This past weekend in New York at the Self Publishing Book Expo, an author asked why we give so many educational resources away for free (presentations, The Smashwords Style Guide, The Smashwords Book Marketing Guide, the Secrets to Ebook Publishing Success, etc.) and I answered if we can help our authors publish more professionally, we'll all do well.

Back in the dark ages of publishing (four years ago), publishers had a virtual monopoly on publishing tools.

They controlled:

 1.  The printing press. 
 2.  The access to retail distribution. 
 3.  The knowledge of professional publishing best practices.

The author, with their book, was powerless to reach a broad market without the publisher.  Now all that's changing.  At Smashwords, our mission is to accelerate the change for your benefit. We empower authors and small independent presses to compete in the global marketplace.  We provide you the free publishing tools, free distribution tools and the knowledge you need to professionally publish. 

We learn from you.  My Secrets to Ebook Publishing Success ebook was inspired by observing the best practices of the most successful Smashwords authors and publishers.  It's my hope that you'll employ these best practices, improve upon them, invent your own, and then share your secrets with your fellow authors.

No doubt, the quality and professionalism of indie authors has improved by leaps and bounds over the last four years.  Indie are now pioneering the best practices of tomorrow, and setting the example not just for the next generation of indies, but for the larger publishers as well.



Thanks to the tremendous effort of our authors and retail partners, 2012 is already another record year for us and our authors.  We just celebrated our 25th consecutive month of profitability, and we're continuing to invest the profits back into the business so we can serve you better.  Smashwords is now 19 staffers strong.  In recent months, we've beefed up our vetting team so we can provide you faster Premium Catalog approvals.  We expanded our service team to provide you faster answers to your questions sent in over our "Comments/questions" support form.  We've also expanded our engineering team with new developers focused on making our systems and infrastructure faster, more scalable, more reliable, and more feature-rich.  We're working to build a platform that will one day support the release of one million books a year (and once we approach that goal, we'll raise it).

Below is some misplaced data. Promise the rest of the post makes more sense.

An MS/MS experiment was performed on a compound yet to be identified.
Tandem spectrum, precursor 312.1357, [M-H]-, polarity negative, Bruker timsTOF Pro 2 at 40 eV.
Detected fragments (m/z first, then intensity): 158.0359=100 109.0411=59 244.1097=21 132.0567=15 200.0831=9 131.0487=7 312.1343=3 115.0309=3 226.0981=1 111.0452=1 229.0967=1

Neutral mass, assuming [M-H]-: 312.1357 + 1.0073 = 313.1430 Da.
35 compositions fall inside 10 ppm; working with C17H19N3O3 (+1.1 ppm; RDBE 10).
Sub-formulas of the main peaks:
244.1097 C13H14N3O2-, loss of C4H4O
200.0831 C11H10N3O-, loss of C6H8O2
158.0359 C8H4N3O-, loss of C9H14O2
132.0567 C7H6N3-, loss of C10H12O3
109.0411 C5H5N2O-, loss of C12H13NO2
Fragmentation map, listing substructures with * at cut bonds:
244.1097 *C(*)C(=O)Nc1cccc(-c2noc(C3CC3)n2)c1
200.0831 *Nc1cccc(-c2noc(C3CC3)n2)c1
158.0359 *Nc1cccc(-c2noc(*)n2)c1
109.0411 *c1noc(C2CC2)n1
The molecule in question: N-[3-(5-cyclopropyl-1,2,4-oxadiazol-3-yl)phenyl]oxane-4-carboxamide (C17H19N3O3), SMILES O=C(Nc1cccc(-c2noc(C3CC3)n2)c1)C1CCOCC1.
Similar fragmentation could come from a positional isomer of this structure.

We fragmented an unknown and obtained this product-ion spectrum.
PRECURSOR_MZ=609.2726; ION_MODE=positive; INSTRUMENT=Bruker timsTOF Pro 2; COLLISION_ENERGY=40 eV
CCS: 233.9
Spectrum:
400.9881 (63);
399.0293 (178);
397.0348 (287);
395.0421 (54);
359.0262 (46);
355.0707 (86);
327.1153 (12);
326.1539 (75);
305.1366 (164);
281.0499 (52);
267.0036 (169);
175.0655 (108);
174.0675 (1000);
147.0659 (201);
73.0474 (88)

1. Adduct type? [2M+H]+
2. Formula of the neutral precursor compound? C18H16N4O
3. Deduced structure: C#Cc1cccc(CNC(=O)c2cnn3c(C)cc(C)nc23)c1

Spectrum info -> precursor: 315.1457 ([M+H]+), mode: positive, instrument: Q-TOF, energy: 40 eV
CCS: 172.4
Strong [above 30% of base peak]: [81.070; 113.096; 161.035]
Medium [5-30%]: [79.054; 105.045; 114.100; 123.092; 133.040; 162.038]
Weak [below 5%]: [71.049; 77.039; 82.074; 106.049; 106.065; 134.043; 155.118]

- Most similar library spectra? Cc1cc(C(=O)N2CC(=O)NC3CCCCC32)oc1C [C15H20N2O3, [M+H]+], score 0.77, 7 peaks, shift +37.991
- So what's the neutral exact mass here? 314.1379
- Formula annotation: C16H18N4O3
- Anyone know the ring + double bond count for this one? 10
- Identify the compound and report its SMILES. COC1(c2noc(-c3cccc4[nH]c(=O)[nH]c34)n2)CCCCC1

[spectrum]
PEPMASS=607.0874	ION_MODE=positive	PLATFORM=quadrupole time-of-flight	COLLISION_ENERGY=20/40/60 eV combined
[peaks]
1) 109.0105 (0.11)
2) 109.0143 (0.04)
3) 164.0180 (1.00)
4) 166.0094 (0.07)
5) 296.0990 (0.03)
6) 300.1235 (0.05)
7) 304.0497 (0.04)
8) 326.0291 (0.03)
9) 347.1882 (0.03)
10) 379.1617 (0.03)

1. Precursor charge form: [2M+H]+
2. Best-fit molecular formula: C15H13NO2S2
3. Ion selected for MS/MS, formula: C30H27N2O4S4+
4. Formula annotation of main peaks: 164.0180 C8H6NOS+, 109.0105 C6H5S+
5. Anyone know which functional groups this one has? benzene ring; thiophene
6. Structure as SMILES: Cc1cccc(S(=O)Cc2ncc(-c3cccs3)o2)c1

Our big priorities for the remainder of the year:

1.  We're midway through a complete rearchitecting of our ebook distribution systems, with the goal of making distributions and metadata updates faster and more reliable.  We appreciate the tremendous support our retail partners are showing us and our authors, and we're pleased that many authors are starting to notice the improvements.  Much improvement is ahead.  Please pardon our dust as we work to better serve you.

2.  The service team has a done a great job of providing faster answers to support questions.  We still have more improvement to make as we work toward same-day responses.  Please be sure to study our FAQ at before you contact us.

3.  On the engineering front, we're working a number of high-priority projects, the first of which is the completion of our next generation distribution systems.  We're aiming to support direct .epub uploads by the end of the year.  To support our global expansion, we'll develop systems that will allow our authors to set currency-specific pricing, rather than relying on fluctuating exchange rate conversions from dollars.  We're modifying the process for accepting credit card orders to provide customers greater security, and to reduce the incidence of fraudulent purchases.  And there's more. Stay tuned.



We processed record Q3 earnings payments this week. If you're configured to be paid via PayPal, and you were owed more than $10.00 as of the last day of Q3 (September 30), then you should have received an alert from PayPal.  If you're configured for paper check payments, you'll receive it soon if you haven't already.

Since we're working with thousands of new authors each quarter, for many of you this is the first time you've been paid, and for other new authors you weren't paid yet so you might be wondering why.  In a nutshell, per our Terms of Service, Smashwords pays quarterly, always within 40 days of the close of each calendar quarter.  We pay based on your account balance as of the last day of the quarter, and your account balance is based on all proceeds received on your behalf as of the last day of the quarter.  This quarter ended on September 30, which means all payments received on your behalf were recorded in your balance and paid.  Because our retailers usually report their sales results to us before they've paid us for those sales, we'll report sales to you before we've been paid, and before those sales are payable to you.